AZ: Tucson Greens Prepare for Historic Primary

Green party candidates are running in a number of noteworthy contests this year.  Among them is the Tucson mayoral election.  From last week's column at AZIVN:
In June, Democratic party activists successfully purged all Republican party and Independent hopefuls from the ballot in this year’s mayoral election in Tucson, ensuring a two-party race between the Democrats and Greens, as reported here at AZIVN late last month.  Following the Green Party’s first ever primary election for Tucson mayor in August, Democrat Jonathan Rothschild will square off against either Mary DeCamp or David Croteau in the election for the city’s highest office this coming November.  The city’s current mayor, Republican Robert Walkup, is not seeking re-election. 
Last Friday, the two Greens sat down for the first in a series of candidate interviews with Christopher Conover and Andrea Kelly from Arizona Public Media.  The cordial discussion began with a consideration of what this primary means for the Green party.  Mary DeCamp, a teacher and lifelong activist originally from Nebraska, stressed its historic character. 
“This is historical. This is the first city-wide [primary] election that the Green party has run,” said DeCamp. “We have only been in Pima County for 20 years. So we’re as young as some of our youngest voters . . . to offer a new way of approaching politics is very exciting,” she continued.  DeCamp stressed that she and her primary opponent David Croteau are good friends.  “We’re bringing the message to the public that politics can be civil, respectful, engaging and fun,” she concluded. 
David Croteau, a self-employed craftsman and also a longtime activist, stressed that voters are clearly looking for real alternatives to the Democrats and Republicans.  “I believe that the two-party system is broken,” he said.  “The largest voting increase seems to be in Independents, and that suggests to me that the two major parties aren’t giving choices that people are willing to stick with,” he continued.
Read the rest.  Independent voters now outnumber Democrats in Arizona.  The Green party's primary in the Tucson mayoral election has the potential to significantly raise the party's profile throughout the state.  If Greens and progressives nationally are looking for a local campaign to bolster in an off-year election, this one should be on the top of their list.


Samuel Wilson said...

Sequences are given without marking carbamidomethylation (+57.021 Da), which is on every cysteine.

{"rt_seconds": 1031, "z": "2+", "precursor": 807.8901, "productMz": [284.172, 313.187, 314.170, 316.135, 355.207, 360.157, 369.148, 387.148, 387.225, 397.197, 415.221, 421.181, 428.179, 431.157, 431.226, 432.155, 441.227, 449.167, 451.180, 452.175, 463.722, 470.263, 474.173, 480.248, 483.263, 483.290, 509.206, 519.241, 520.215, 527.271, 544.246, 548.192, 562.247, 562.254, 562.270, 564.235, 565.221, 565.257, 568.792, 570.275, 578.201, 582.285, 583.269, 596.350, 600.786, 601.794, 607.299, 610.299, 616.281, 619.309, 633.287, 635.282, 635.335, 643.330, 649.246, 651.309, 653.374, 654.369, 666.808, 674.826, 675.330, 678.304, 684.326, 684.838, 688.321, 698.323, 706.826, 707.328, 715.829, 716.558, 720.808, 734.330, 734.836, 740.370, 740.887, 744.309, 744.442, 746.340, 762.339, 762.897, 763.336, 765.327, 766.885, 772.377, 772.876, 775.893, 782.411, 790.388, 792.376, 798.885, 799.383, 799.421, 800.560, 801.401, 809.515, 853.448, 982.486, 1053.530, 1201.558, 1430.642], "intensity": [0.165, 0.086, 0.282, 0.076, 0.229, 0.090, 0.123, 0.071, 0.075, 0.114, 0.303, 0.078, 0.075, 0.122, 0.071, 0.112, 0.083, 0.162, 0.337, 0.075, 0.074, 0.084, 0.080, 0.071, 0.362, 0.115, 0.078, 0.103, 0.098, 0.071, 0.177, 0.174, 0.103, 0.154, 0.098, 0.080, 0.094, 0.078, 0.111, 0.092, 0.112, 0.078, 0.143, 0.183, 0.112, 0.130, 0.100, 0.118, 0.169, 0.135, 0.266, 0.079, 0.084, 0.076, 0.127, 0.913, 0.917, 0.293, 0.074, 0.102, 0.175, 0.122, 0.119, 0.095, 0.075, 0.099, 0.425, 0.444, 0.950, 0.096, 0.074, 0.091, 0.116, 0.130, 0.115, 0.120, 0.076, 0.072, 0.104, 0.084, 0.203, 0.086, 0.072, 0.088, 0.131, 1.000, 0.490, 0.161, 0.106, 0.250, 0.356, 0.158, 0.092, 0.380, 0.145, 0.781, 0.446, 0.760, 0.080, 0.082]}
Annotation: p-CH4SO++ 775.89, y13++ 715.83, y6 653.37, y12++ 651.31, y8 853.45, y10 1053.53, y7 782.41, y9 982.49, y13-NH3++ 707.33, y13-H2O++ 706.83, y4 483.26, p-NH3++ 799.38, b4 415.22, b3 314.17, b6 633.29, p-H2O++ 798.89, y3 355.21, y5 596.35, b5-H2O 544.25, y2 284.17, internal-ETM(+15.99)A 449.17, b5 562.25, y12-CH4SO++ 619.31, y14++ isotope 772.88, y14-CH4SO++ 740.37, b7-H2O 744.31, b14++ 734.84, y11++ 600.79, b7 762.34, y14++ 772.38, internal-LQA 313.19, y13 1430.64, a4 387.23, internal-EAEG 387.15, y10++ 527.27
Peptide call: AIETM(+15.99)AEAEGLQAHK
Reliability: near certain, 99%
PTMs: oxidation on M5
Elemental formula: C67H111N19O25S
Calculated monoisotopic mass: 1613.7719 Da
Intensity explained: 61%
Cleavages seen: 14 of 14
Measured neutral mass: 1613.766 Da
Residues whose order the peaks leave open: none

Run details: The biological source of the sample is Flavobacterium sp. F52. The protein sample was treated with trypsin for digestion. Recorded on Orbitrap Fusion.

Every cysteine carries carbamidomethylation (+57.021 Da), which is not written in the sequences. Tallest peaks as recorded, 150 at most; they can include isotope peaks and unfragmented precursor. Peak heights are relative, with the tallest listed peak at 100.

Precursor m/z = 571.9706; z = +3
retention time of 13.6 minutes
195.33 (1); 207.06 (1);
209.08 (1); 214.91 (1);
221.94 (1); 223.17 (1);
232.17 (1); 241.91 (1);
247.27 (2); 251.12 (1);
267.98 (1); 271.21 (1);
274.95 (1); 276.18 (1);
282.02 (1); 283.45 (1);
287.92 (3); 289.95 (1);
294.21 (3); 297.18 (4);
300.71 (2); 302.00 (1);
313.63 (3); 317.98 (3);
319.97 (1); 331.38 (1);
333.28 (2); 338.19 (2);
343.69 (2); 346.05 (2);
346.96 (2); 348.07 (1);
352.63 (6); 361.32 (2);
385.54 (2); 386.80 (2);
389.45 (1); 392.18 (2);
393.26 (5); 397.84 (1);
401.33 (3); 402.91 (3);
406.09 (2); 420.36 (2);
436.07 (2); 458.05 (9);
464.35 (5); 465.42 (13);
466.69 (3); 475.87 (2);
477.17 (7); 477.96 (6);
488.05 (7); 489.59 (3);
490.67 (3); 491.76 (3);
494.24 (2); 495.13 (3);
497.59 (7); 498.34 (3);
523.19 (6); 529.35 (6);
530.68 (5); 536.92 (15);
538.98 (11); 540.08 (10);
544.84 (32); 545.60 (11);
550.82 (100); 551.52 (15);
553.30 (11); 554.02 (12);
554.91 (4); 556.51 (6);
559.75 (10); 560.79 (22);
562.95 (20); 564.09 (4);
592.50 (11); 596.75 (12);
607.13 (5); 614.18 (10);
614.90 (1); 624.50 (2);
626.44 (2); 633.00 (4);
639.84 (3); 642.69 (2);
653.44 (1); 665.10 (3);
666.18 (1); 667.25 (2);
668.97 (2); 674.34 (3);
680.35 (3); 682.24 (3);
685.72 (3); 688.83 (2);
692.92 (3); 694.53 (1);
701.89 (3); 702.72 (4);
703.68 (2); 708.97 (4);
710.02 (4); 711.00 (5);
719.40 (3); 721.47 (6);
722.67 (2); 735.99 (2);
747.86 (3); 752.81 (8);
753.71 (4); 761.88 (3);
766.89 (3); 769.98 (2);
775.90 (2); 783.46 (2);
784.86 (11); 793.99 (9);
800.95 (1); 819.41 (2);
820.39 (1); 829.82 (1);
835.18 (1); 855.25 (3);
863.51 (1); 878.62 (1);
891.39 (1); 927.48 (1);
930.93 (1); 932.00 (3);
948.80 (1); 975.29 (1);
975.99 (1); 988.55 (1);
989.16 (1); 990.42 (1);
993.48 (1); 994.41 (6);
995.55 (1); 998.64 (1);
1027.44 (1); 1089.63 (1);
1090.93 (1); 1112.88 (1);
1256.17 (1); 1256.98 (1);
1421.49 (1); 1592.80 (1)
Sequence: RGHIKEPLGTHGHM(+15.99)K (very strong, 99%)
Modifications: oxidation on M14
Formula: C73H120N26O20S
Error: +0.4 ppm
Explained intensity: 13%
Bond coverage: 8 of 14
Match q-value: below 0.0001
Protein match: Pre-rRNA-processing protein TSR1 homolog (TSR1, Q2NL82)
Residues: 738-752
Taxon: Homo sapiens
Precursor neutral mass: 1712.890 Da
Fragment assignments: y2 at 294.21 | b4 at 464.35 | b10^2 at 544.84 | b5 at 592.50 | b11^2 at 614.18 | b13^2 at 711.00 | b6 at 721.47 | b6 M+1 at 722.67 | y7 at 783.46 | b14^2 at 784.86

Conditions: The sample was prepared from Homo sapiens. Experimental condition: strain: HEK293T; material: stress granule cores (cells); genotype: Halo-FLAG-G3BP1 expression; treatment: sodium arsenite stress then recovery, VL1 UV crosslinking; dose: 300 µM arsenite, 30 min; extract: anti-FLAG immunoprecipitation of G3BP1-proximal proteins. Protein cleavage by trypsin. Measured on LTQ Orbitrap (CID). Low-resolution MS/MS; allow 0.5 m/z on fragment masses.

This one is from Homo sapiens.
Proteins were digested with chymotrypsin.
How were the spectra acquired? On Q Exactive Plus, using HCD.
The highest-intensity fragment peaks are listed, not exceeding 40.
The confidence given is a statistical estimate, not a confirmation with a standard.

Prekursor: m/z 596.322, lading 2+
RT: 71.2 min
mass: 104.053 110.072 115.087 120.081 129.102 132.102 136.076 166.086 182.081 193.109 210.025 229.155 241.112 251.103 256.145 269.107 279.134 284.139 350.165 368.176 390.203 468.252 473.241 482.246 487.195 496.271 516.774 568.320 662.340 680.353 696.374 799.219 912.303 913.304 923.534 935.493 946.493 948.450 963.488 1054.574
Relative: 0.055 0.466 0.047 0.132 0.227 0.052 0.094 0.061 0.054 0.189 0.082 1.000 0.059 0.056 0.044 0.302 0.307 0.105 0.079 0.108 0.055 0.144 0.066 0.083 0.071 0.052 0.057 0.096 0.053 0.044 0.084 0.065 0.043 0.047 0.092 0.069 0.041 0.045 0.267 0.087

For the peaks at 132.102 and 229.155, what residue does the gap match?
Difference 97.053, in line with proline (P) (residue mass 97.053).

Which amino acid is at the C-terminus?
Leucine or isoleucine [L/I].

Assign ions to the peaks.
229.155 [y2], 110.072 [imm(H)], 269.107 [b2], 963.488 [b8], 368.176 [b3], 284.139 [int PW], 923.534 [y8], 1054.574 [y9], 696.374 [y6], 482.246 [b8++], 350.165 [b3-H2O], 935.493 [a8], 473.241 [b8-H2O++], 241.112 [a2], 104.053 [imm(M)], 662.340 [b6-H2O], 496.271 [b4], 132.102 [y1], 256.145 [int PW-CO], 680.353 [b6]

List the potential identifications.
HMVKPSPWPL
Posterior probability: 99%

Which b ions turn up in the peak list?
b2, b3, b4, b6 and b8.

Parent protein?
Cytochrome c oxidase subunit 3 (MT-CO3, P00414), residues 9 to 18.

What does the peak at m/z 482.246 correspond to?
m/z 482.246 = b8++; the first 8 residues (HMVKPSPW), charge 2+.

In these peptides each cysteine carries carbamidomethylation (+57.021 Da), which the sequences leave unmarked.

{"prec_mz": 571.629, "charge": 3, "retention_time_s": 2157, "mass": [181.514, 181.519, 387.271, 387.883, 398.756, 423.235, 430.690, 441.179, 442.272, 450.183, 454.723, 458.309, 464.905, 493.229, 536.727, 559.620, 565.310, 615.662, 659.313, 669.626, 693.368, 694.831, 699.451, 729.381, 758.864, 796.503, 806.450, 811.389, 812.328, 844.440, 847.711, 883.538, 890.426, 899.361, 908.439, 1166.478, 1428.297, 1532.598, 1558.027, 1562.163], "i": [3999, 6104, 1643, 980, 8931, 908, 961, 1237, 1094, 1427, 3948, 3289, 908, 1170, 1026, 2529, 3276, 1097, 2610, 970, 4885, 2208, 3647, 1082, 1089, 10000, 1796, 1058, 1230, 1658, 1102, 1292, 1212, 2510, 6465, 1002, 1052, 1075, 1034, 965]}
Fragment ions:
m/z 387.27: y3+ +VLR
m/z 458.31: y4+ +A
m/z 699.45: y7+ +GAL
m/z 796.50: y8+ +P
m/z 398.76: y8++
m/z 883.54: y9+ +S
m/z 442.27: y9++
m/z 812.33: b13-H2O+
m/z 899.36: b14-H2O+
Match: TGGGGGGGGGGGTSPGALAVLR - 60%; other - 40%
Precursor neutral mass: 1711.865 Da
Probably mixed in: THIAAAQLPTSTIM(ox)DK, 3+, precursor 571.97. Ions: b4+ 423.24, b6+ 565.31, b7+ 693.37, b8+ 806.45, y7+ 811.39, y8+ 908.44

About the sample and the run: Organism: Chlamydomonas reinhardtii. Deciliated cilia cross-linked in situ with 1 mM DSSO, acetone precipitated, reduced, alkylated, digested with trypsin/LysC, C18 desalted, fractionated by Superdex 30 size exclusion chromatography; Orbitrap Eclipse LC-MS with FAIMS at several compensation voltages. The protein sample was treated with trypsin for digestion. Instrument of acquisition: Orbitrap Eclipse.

We learned from the mass shooting that Tucson is a liberal town, but can there really be no "conservative" candidate in the mayoral race? Granted, the Green nominee will probably want to pin that label on the Democrat, but who'll believe it? While there certainly will be drama in the general campaign, a lot of residents are bound to feel that they have no real choice this November unless someone starts a write-in campaign. But why shouldn't someone else feel that way for once?

TiradeFaction said...

Any assessment of the organizing strength of the Greens in Tucson, do they have a chance at making any splashes in these races?

d.eris said...

heh. Good point Sam. From the reports that I've read, the Republicans may decide to back a candidate for a write-in campaign at their convention, but I'm not exactly sure who that would or could be. One problem they'll probably face, if I understand correctly, is that a number of their top candidates are technically disqualified from running as write-in candidates. The law states that candidates who tried to petition their way onto the ballot, but failed to achieve ballot access for whatever reason (in this case because of signature challenges from the Democrats), are barred from running write-in campaigns. (Isn't that the so-called "sore loser law"?) I think there were at least two or three such GOP hopefuls in this race.

Tucson is a liberal town, in great part due to the local university. Dems have a major registration advantage, around 60%. But if the Greens do start to pick up some momentum, conservatives could very well get behind the Dem in a lesser evil strategy.

d.eris said...

I would argue, TF, that the Greens have an excellent chance of making a big splash in this race, just on the basis of the fact that it is a two-party race and they're in it. They're already receiving a fair amount of local media coverage, which is raising the party's profile in the county and state as well. As I understand it, the Greens are relatively young in Pima County, but both of these candidates have run for office before. One of them, Croteau, ran for Tucson mayor in 2007 and received 26% of the vote (I'm not sure what the particular dynamics of that race were, but that's a pretty good showing.)

On the other hand, the Pima County Green party's website is outdated on a number of pages. It still references Bush on their about page in a manner which seems to imply that Bush is still president, for example. But their news feed is current.

If they got some support and/or help from Greens around the country, they might very well be able to give the Dem a run for his money.